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From Richmond to the Rainforest

Mayor Gayle McLaughlin toured the environmental damage in Ecuador wrought by Chevron just before a new trial involving the oil giant began in the states.



The elaborate press event was an amazing logistical feat considering it took place deep in the Amazon Rainforest. The arrival of Ecuadorian President Rafael Correa's helicopter was heralded by the theme from Star Wars, which blared from powerful speakers arranged around a giant white tent that billowed in a clearing near the tree line of dense forest. Correa then strode past the tent and into the forest wearing a white shirt, blue jeans, and bright yellow rubber boots. He walked along a narrow path and then onto a log that stretched precariously across a swampy pit that oil company workers had dug into the forest floor. He crouched down and plunged his gloved hand into the dirty water and grabbed a glob of black, oozing sludge. He held the muck over his head and the forest canopy exploded with flashes from the dozens of news photographers that lined the pit.

Correa then walked along the narrow path that edged the contaminated pool followed by television camera crews that awkwardly tried to keep up with him without falling into the polluted pit. In the press tent, Correa walked up to Richmond Mayor Gayle McLaughlin who was giving media interviews. "Gayle, Gayle," Correa said in a thick accent and then held up his sludge-covered hand. "This is Chevron. For thirty years, this is Chevron."

The fifty-year-old Correa, a charismatic and popular progressive, timed the media event to precede the October 15 start of a federal trial in New York involving the East Bay oil giant. Chevron's lawyers are attempting to block indigenous groups and farmers of Ecuador who were harmed by the widespread contamination caused by the oil company from collecting a $19 billion court judgment lodged against Chevron two years ago. Lawyers for the San Ramon-based corporation, which also has long been criticized for pollution and human-health problems associated with its Richmond refinery, contend that the attorneys who defeated the oil company in court in Ecuador engaged in fraud and racketeering.

President Correa decided to invite McLaughlin to tour his country after she participated in a large protest in August at the Richmond Chevron Refinery. The Ecuadorian government then paid for McLaughlin to fly to the country in September and participate in a large-scale media campaign and to tour the Lago Agrio region where Texaco — an oil company that Chevron absorbed a dozen years ago — left a legacy of destruction, contamination, and, residents say, high rates of cancer and other illnesses. I accompanied the tour.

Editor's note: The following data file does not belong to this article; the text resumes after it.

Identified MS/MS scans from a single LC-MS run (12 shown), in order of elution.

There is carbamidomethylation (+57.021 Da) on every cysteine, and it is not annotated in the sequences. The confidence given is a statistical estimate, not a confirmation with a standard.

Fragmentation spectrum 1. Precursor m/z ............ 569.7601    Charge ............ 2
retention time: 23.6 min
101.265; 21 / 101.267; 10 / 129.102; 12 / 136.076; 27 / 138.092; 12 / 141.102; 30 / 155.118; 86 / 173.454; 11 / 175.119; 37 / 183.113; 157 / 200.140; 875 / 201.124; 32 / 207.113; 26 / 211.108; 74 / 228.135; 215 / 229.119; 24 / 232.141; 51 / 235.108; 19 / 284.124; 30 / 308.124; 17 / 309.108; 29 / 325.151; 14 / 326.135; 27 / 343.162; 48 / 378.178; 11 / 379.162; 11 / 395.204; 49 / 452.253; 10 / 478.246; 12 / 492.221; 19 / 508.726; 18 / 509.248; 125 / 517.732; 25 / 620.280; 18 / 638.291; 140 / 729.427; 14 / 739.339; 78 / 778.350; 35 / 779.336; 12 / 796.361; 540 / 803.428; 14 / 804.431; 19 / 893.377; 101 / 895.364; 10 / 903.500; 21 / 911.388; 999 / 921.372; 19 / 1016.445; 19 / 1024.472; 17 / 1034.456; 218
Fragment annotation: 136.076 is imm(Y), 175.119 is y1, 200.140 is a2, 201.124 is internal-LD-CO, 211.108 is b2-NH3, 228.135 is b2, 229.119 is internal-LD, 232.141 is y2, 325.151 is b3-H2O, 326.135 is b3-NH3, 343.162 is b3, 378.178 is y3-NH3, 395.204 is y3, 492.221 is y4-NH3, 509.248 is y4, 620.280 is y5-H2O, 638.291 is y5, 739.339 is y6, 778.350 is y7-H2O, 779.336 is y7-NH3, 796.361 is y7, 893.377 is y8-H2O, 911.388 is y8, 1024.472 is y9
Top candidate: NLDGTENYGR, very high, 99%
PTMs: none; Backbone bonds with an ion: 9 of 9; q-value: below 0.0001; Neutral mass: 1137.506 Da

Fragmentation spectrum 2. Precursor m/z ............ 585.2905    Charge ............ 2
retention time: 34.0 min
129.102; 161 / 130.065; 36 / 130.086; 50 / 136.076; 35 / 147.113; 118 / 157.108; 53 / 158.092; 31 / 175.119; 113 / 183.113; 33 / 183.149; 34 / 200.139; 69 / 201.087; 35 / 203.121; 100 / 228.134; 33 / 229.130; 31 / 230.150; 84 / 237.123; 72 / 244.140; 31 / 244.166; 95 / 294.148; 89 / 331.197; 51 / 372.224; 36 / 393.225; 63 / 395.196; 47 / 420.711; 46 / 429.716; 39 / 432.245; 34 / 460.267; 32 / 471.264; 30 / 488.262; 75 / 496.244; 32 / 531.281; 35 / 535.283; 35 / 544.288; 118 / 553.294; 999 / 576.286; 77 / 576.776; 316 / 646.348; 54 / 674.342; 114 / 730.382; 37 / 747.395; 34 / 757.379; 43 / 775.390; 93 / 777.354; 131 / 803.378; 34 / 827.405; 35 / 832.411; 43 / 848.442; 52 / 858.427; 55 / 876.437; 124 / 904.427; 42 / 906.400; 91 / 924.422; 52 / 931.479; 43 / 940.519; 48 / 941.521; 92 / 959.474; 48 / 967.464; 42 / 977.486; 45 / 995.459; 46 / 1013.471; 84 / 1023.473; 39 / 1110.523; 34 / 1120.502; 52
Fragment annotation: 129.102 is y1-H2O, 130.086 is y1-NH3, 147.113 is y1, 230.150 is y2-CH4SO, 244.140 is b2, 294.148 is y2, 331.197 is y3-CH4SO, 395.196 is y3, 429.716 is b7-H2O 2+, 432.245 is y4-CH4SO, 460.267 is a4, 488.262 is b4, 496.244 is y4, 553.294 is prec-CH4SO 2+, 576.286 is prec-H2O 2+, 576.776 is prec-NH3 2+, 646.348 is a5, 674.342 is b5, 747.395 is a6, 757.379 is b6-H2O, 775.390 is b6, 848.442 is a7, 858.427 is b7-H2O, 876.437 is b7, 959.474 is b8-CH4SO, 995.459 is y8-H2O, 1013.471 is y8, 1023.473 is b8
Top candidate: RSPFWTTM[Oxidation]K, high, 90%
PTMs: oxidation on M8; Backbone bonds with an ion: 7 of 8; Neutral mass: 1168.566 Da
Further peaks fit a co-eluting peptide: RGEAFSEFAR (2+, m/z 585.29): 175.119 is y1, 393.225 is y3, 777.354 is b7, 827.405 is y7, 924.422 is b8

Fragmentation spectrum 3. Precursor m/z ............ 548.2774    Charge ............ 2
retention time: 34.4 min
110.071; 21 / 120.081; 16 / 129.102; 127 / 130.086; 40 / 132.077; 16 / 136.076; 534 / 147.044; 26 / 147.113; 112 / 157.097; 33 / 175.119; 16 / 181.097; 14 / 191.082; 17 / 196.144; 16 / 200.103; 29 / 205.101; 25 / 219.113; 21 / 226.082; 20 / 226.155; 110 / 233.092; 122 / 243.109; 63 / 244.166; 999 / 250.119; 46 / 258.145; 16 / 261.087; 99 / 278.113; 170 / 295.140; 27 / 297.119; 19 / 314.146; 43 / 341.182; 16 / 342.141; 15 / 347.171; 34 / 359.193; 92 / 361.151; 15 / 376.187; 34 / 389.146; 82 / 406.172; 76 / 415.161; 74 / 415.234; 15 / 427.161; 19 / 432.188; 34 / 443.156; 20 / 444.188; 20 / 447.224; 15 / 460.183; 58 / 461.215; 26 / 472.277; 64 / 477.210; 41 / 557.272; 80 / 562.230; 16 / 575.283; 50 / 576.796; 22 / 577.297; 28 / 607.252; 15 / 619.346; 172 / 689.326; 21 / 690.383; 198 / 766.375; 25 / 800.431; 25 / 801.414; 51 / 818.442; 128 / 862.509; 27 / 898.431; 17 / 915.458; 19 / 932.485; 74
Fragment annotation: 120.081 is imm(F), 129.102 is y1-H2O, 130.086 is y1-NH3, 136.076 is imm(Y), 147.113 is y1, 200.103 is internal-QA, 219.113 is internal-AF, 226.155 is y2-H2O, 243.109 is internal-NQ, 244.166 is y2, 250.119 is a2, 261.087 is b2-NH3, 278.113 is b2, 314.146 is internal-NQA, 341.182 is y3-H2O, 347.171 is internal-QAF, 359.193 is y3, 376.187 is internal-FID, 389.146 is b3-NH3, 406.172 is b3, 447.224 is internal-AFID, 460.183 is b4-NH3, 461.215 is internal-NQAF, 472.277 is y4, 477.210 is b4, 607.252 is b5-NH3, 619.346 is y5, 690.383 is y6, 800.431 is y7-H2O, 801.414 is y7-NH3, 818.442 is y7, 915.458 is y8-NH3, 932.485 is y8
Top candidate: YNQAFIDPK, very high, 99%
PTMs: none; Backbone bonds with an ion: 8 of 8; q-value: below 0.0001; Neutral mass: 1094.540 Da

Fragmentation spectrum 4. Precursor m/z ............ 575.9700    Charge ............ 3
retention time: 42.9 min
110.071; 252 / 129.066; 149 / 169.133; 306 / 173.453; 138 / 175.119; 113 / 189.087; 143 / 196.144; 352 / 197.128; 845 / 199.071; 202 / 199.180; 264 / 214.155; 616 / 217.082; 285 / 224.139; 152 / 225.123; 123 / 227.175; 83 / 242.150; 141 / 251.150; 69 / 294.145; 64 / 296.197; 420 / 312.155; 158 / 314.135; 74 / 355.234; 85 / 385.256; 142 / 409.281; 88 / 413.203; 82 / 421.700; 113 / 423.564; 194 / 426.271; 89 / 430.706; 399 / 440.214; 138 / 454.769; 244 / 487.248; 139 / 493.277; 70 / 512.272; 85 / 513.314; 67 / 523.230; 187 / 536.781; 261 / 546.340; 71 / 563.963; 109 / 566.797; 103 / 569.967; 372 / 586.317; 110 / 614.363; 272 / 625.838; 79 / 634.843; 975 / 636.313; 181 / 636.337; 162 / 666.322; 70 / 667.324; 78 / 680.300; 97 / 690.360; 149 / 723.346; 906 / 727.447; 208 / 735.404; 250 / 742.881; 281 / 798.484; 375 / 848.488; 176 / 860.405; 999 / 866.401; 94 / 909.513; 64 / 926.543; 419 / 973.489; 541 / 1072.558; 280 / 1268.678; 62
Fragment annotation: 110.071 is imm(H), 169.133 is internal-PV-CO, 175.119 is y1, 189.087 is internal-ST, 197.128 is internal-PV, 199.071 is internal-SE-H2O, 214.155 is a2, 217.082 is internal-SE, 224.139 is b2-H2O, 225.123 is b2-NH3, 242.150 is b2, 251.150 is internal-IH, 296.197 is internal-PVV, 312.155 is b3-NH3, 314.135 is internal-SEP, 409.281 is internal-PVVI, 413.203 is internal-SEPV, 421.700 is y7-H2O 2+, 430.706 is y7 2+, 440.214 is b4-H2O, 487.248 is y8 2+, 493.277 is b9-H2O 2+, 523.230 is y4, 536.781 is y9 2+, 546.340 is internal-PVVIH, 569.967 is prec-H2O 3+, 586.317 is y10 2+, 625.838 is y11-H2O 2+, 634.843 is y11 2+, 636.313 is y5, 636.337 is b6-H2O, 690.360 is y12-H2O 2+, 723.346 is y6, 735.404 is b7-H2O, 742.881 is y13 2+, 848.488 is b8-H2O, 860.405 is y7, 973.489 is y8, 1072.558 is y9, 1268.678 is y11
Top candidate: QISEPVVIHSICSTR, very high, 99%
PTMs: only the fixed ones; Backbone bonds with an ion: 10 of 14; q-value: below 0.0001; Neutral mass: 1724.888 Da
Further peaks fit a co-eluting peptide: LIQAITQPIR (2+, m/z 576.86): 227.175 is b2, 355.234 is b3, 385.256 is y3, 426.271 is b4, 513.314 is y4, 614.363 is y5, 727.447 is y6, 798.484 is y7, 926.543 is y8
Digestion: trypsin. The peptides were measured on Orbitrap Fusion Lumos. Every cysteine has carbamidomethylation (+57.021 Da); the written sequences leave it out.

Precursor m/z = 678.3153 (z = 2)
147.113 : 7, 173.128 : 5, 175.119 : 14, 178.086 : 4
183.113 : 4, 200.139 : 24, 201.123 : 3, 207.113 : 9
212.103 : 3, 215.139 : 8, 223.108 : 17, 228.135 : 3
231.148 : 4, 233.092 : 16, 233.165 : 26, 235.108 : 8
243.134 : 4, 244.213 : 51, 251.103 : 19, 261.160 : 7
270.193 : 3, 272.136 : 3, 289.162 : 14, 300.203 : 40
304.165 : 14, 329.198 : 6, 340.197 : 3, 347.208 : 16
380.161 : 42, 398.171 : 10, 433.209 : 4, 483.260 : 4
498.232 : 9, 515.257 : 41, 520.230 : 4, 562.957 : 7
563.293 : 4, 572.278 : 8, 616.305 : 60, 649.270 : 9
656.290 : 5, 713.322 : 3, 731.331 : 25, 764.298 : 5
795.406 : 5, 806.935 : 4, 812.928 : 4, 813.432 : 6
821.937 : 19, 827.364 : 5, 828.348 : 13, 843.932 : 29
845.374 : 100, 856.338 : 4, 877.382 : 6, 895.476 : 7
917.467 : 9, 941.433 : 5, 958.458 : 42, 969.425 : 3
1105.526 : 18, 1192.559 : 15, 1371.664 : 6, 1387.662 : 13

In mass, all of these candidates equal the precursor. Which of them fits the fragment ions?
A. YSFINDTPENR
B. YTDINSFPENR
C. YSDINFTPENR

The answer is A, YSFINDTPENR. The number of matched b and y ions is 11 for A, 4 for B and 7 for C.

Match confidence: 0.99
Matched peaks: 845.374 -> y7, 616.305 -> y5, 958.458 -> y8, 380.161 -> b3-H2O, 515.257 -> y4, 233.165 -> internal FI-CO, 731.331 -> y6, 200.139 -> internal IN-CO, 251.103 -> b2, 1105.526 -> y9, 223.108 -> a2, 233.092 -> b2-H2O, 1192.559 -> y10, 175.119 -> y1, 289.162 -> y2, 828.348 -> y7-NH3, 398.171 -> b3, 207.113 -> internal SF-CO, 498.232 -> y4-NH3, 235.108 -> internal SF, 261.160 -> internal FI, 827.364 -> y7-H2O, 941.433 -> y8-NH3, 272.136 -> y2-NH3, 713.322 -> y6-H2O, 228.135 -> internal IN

In the rainforest, McLaughlin stood at the edge of a ten-foot-deep pit filled with black sludge. She said it was a moving experience to see firsthand the damage that Chevron/Texaco left behind. She also said the people of Lago Agrio and the people of Richmond have a common bond. "This is a massive environmental disaster, and Chevron is turning its back on it. That's a crime. It is criminal that they would leave this here and say they are not responsible," McLaughlin said to a bank of television cameras that had followed her into the forest. "I said to the president that he exposed the truth here today about Chevron's practices, and we do the same in Richmond. I said you expose the truth, we expose the truth, and together we are stronger."

McLaughlin's trip to Ecuador was an unprecedented act. No Richmond mayor had ever taken a diplomatic trip to another country for the purpose of criticizing the city's largest revenue generator and employer.

For more than one hundred years, Chevron and its refinery had wielded a great deal of influence over city politics. But after city residents elected McLaughlin to be the East Bay's first-ever Green Party mayor in 2006, the Richmond City Council has held the oil company accountable in ways to which it had not been accustomed. The council sponsored ballot measures requiring the refinery to pay back utility taxes, filed lawsuits to ensure greater safety standards, and, in August, McLaughlin and other councilmembers joined 2,500 protesters at the refinery gates. "I suppose I am the first mayor to take such a trip," McLaughlin said. "But it was an important trip for me to make because it helped shed light on the fact that these corporations cause suffering all over the world."

During her six-day visit, McLaughlin met and exchanged gifts with Correa at the presidential palace in Quito, the Ecuadorian capital; gave dozens of television, radio, and print interviews; and toured an Amazonian nature sanctuary and several remote villages. She also met with some of the farmers and indigenous villagers who won the $19 billion lawsuit against Chevron for contaminating the Lago Agrio region with billions of gallons of spilled oil and billions of gallons of dumped toxic drilling byproducts.

At nearly all of the events, meetings, and interviews, McLaughlin compared the Ecuadorian struggle against Chevron to Richmond's struggle with the same company. In particular, she spoke about the explosion and fire at the Richmond Chevron Refinery on August 6, 2012 that sent a huge column of smoke across the sky and 1,500 Richmond residents to local hospitals. The fire was the third major accident at the refinery in fourteen years. The US Chemical Safety Board concluded that the explosion and fire could have been prevented had the company carried out regular maintenance and equipment upgrades. Chevron pled no contest in Contra Costa County Superior Court to six charges of willful criminal neglect and paid $2 million in fines.